Officials Agree on Expansion in Potomac
Thursday, May 18, 2006
The Montgomery County Council unanimously approved a deal yesterday that will ease crowding at Potomac area elementary schools by expediting construction of one and expanding another, ending an unusually contentious spat between the county and the school board.
"The war is over, and it is time for magnanimity and peace," said council member Howard A. Denis (R-Potomac-Bethesda), who, along with Superintendent Jerry D. Weast, helped craft the final agreement.
Under the plan approved yesterday, construction of a new Bells Mill Elementary School will begin in December 2007, a year earlier than planned, and be completed by July 2009. As many as eight classrooms and a gym are to be built at nearby Seven Locks Elementary School by 2011. And at nearby Potomac Elementary School, portables with maintenance problems will be replaced this summer, and bathroom renovations will be moved up a year, from 2007.
In addition, the plan calls for one study to determine what other renovations or additions might be required at Potomac Elementary and one to address possible boundary changes at the three schools.
The deal comes after months of conflict over the role of the County Council in school construction projects.
Yesterday it was all smiles and conciliatory speeches in the council's seventh-floor chambers -- a far cry from earlier meetings on how best to alleviate crowding in the Potomac area.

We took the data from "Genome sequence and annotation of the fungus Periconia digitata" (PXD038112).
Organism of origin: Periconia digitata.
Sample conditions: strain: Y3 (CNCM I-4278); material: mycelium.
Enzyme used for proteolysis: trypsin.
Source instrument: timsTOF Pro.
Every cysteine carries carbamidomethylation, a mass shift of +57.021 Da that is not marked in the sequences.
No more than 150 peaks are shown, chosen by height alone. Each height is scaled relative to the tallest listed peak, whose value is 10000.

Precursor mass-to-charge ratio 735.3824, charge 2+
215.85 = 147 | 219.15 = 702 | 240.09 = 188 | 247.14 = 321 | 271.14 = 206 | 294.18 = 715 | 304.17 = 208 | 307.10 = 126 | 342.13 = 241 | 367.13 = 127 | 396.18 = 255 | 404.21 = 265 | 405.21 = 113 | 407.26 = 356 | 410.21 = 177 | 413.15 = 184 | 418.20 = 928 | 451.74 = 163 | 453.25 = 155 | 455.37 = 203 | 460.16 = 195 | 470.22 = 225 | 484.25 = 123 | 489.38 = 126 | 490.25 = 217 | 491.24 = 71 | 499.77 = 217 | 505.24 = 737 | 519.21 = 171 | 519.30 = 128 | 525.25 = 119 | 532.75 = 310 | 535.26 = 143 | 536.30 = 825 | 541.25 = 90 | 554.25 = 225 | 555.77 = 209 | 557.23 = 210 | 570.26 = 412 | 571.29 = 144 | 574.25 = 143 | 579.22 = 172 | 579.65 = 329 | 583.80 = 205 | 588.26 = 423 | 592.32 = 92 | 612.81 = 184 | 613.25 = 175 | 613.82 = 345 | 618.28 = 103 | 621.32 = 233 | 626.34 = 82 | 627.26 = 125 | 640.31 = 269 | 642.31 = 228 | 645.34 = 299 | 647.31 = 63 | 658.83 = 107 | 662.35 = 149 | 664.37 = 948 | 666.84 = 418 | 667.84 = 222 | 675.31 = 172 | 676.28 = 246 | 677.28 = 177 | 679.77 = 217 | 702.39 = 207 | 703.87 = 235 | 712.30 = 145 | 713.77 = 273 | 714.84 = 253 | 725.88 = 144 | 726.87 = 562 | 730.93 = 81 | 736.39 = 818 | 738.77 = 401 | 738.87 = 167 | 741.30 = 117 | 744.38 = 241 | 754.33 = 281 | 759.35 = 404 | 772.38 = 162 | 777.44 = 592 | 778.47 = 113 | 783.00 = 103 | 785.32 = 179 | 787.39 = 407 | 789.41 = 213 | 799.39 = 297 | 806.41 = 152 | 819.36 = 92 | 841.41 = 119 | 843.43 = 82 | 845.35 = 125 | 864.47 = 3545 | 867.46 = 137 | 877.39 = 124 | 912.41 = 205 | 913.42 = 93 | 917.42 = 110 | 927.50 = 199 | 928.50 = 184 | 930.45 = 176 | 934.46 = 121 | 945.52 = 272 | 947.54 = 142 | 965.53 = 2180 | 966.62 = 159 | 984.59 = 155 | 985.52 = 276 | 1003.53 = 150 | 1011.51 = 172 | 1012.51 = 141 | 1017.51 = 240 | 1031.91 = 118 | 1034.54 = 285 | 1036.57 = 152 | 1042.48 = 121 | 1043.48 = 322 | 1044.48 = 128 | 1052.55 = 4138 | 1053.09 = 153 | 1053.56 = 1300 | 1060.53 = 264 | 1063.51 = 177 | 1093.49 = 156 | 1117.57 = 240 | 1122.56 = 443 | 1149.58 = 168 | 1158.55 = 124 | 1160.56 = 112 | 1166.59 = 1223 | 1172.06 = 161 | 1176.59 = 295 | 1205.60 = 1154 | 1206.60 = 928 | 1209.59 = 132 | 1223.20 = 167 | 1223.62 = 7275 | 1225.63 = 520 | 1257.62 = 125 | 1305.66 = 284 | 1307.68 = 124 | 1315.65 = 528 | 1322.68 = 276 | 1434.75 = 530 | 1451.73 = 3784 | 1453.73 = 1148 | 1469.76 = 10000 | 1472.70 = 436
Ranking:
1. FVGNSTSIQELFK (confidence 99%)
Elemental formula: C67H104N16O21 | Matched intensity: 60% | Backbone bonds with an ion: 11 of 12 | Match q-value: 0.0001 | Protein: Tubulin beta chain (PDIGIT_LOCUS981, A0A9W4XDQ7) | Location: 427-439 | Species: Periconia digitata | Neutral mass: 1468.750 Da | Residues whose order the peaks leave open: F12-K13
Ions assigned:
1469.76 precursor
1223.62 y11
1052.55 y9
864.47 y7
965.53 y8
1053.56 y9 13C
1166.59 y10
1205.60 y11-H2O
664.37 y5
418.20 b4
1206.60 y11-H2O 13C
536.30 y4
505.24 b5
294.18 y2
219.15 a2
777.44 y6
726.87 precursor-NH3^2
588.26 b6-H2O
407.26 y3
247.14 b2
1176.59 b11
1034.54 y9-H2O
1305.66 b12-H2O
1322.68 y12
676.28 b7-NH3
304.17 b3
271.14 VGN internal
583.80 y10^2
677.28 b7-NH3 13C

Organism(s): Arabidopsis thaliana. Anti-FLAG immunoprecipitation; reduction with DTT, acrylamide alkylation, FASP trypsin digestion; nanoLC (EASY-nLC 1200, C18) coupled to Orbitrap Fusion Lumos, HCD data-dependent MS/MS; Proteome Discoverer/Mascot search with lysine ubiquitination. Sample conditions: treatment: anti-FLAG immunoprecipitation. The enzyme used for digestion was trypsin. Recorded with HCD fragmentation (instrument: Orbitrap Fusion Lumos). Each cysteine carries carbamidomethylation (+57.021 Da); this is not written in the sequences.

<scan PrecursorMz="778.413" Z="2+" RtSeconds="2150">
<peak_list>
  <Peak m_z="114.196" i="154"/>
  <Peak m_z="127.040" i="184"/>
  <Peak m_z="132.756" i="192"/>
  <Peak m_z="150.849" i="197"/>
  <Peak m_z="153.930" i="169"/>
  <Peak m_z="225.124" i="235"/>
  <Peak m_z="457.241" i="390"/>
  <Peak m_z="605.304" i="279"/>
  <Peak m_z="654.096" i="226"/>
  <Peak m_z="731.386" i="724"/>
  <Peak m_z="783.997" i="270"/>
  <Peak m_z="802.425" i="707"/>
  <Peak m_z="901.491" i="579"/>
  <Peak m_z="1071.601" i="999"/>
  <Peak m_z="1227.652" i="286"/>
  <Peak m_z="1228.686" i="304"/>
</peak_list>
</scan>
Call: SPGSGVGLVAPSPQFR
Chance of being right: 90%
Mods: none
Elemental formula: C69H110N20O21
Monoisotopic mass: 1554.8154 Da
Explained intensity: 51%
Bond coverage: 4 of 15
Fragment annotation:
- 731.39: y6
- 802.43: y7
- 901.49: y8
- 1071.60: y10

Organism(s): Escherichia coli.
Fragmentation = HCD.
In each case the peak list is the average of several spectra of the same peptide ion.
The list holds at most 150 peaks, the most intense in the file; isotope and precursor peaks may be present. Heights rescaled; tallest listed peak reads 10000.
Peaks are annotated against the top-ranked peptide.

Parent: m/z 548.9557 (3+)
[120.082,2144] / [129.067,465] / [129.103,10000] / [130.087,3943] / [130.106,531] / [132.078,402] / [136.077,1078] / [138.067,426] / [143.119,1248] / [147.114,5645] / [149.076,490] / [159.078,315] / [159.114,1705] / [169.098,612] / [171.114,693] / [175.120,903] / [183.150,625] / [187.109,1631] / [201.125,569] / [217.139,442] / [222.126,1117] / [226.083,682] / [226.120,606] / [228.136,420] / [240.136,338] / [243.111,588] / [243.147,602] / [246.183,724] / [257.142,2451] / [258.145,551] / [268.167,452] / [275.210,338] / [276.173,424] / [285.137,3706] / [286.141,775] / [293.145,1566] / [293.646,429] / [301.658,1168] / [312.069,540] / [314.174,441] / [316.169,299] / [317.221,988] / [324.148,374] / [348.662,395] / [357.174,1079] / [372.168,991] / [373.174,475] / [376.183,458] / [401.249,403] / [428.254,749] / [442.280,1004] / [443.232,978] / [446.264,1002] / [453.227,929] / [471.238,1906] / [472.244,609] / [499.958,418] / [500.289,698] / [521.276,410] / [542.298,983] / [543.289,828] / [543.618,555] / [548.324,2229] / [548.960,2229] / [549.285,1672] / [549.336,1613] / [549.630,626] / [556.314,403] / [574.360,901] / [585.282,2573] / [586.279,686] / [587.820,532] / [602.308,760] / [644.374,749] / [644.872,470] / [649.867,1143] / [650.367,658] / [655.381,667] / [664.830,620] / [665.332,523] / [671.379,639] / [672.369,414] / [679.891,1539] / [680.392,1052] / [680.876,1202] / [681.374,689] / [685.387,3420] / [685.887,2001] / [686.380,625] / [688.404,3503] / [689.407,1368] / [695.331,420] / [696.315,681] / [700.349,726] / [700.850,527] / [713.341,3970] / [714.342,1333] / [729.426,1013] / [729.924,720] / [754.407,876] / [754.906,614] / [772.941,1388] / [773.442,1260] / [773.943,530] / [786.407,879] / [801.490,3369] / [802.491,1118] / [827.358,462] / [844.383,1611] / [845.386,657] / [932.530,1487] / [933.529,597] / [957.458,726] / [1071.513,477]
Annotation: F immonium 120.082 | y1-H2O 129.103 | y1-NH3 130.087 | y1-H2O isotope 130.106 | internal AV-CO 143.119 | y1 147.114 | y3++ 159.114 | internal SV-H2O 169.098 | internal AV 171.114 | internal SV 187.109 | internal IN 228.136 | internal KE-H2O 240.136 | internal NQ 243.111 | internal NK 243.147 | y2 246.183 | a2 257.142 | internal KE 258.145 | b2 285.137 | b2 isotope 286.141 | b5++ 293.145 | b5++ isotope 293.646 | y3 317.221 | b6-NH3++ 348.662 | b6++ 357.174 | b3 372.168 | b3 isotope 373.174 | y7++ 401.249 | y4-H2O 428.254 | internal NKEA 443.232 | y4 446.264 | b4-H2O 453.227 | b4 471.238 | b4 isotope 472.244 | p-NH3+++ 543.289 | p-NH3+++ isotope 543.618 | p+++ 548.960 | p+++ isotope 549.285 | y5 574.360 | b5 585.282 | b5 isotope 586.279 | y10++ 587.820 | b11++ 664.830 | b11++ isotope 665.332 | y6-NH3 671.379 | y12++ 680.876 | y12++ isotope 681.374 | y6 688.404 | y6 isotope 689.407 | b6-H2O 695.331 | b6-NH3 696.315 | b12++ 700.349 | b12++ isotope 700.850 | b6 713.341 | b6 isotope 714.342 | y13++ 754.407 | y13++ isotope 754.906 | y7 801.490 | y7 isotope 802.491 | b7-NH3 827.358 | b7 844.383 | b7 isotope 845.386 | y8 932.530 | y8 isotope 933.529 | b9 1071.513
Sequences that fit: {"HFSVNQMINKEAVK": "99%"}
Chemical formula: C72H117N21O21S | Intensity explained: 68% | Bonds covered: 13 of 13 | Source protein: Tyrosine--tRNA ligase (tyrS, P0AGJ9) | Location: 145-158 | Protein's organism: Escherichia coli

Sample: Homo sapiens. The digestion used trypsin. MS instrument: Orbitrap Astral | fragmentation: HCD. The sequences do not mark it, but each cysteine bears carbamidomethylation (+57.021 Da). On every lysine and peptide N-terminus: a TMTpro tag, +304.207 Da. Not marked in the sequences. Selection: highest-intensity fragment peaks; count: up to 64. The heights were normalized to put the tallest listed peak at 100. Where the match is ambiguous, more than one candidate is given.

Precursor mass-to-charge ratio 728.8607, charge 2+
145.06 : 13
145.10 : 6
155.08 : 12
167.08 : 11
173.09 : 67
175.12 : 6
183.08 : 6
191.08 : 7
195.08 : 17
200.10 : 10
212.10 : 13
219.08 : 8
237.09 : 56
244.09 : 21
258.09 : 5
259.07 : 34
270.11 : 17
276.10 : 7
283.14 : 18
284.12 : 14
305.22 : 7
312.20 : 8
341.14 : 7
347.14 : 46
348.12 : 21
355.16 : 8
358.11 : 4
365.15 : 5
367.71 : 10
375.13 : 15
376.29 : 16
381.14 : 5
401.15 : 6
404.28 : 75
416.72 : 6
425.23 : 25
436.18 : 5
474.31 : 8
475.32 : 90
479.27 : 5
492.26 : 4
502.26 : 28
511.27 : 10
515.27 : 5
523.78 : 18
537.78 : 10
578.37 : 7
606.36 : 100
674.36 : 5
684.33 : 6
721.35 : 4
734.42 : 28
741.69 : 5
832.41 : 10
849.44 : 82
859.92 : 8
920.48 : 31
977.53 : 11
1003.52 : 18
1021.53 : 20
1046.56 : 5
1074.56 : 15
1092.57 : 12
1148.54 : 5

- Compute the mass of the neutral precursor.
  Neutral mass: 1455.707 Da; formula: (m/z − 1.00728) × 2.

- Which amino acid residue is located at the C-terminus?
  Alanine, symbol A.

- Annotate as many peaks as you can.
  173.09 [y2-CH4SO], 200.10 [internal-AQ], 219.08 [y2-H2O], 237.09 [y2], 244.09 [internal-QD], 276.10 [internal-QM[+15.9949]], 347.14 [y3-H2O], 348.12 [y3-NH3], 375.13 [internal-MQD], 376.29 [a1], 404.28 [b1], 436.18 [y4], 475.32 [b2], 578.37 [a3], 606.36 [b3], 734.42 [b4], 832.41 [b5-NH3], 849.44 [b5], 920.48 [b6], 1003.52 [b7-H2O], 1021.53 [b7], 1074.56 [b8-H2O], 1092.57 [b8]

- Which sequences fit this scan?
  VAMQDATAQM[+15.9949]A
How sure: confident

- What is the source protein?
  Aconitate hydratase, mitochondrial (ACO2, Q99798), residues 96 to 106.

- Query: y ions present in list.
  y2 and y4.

Despite staunch opposition from a majority of County Council members and many in the community, school system officials had pushed a plan to construct a 640-student elementary school on Kendale Road to replace the 350-student Seven Locks campus 1 1/2 miles away. Debate at a meeting last week became so heated that council President George L. Leventhal (D-At Large) threatened to call security on school board member Stephen N. Abrams (Rockville-Potomac) after he spoke out of turn.
But after the County Council killed funding for the Kendale plan by a vote of 6 to 3, school officials were forced to come up with an alternative.
"I think there was a moment when everyone was digging their heels in," said school board member Patricia O'Neill (Bethesda-Chevy Chase). "But compromise and moving forward is what good government is all about."
No additional funding beyond the $32.8 million allocated for the Kendale project will be required under the new plan, officials said.
Several council members alluded to last Thursday's contentious meeting in their remarks yesterday.
"This has been neither the County Council's nor the school board's finest hour," said council member Tom Perez (D-Silver Spring).
But even as school board and council members spoke in conciliatory terms, Leventhal offered some words of caution. "The fact that we have an excellent school system does not mean we shouldn't ask questions about it," he said, adding that no institution -- not the school board or the County Council -- is above scrutiny.
One factor that helped doom the Kendale plan was a report in February by the county's independent inspector general, Thomas Dagley. The school system contended that Dagley had no authority to investigate its operations, but Leventhal said the County Council will submit a brief to the attorney general taking the opposite stance.
For their part, parents of elementary school children in the Potomac area were pleased with the final agreement.
"We needed relief, and we believe we were heard by our public officials," said Richard Rosenthal, president of the Bells Mill PTA, which has had to contend with crowding and moldy portables. "We're relieved the two bodies were able to reach a compromise."